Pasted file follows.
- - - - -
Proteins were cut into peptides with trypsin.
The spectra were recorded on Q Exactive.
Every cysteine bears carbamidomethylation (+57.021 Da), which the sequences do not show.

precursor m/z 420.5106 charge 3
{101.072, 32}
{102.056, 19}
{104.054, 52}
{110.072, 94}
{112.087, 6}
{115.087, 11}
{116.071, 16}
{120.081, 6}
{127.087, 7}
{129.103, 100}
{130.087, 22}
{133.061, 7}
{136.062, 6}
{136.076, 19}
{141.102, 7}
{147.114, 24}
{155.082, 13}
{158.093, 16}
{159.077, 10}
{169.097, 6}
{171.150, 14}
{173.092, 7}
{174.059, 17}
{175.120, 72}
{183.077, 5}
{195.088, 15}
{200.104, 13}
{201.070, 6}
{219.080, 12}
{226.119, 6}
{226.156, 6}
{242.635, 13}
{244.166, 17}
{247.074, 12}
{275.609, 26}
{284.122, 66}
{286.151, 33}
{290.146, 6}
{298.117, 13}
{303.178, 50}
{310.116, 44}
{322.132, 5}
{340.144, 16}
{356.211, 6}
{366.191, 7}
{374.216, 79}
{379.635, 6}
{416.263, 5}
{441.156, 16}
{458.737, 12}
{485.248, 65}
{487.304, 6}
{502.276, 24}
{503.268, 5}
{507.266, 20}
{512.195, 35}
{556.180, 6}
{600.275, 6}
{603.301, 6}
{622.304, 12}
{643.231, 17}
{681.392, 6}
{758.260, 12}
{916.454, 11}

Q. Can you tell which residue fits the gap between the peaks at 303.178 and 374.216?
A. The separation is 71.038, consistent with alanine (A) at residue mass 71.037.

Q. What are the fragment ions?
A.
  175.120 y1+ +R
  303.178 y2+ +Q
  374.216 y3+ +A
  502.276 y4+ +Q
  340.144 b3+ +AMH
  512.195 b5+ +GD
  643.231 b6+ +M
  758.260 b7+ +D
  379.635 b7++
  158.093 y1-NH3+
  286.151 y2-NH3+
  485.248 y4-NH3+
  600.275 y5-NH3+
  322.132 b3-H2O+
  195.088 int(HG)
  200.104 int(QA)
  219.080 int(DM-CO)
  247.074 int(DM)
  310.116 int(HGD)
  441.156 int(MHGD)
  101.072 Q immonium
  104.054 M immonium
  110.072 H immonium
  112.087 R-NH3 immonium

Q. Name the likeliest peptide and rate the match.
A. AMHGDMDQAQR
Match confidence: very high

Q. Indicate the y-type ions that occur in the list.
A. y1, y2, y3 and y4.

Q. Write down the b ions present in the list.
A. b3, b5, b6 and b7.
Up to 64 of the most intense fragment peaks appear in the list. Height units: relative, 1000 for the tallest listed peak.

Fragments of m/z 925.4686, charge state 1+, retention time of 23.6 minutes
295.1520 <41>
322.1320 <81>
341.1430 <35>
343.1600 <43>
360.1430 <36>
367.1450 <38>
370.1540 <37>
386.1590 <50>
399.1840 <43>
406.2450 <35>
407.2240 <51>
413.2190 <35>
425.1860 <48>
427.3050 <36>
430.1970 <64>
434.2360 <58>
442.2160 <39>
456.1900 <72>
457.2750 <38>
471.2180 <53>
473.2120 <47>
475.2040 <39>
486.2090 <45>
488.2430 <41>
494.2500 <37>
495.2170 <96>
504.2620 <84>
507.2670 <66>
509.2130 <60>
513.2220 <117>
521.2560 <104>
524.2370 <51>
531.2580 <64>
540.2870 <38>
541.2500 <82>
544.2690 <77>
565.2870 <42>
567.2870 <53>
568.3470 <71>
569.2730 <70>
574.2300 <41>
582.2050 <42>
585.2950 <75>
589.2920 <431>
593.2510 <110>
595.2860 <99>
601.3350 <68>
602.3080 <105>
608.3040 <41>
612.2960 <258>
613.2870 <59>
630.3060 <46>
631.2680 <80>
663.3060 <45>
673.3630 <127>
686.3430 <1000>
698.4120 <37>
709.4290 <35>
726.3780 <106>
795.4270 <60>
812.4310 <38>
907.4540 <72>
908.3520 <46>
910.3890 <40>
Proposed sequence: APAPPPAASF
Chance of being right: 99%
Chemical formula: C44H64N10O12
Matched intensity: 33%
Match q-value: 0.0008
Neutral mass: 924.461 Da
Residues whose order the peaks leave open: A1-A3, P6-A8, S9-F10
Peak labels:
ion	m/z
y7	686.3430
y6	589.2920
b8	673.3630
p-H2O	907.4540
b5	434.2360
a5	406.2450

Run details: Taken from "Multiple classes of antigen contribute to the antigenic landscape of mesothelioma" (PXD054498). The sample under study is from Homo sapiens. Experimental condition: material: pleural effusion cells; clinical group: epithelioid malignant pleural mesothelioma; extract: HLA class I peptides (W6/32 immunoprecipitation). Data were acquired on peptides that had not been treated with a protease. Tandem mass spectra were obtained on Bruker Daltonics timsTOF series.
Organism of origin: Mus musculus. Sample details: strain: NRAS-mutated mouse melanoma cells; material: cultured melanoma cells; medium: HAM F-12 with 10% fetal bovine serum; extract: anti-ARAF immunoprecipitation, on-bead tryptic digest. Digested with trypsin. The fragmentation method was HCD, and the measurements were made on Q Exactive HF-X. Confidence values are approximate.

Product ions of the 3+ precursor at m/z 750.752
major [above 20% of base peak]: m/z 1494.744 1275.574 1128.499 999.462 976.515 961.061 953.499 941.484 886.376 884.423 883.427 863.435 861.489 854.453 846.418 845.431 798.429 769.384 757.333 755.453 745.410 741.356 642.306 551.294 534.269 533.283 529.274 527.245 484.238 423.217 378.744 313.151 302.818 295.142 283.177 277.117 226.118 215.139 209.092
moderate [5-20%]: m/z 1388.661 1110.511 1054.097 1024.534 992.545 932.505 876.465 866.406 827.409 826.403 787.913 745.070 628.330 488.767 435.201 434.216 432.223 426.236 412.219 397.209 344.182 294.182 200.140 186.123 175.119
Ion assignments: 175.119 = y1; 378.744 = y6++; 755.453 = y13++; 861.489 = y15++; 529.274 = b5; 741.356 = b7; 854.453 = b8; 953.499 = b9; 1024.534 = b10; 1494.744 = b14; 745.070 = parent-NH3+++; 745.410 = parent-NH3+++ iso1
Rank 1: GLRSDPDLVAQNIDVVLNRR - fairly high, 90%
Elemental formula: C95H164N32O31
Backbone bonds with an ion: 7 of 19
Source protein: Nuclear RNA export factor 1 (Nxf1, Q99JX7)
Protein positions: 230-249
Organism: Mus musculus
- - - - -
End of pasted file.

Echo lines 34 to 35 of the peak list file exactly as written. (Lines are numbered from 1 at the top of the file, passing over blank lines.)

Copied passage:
{226.119, 6}
{226.156, 6}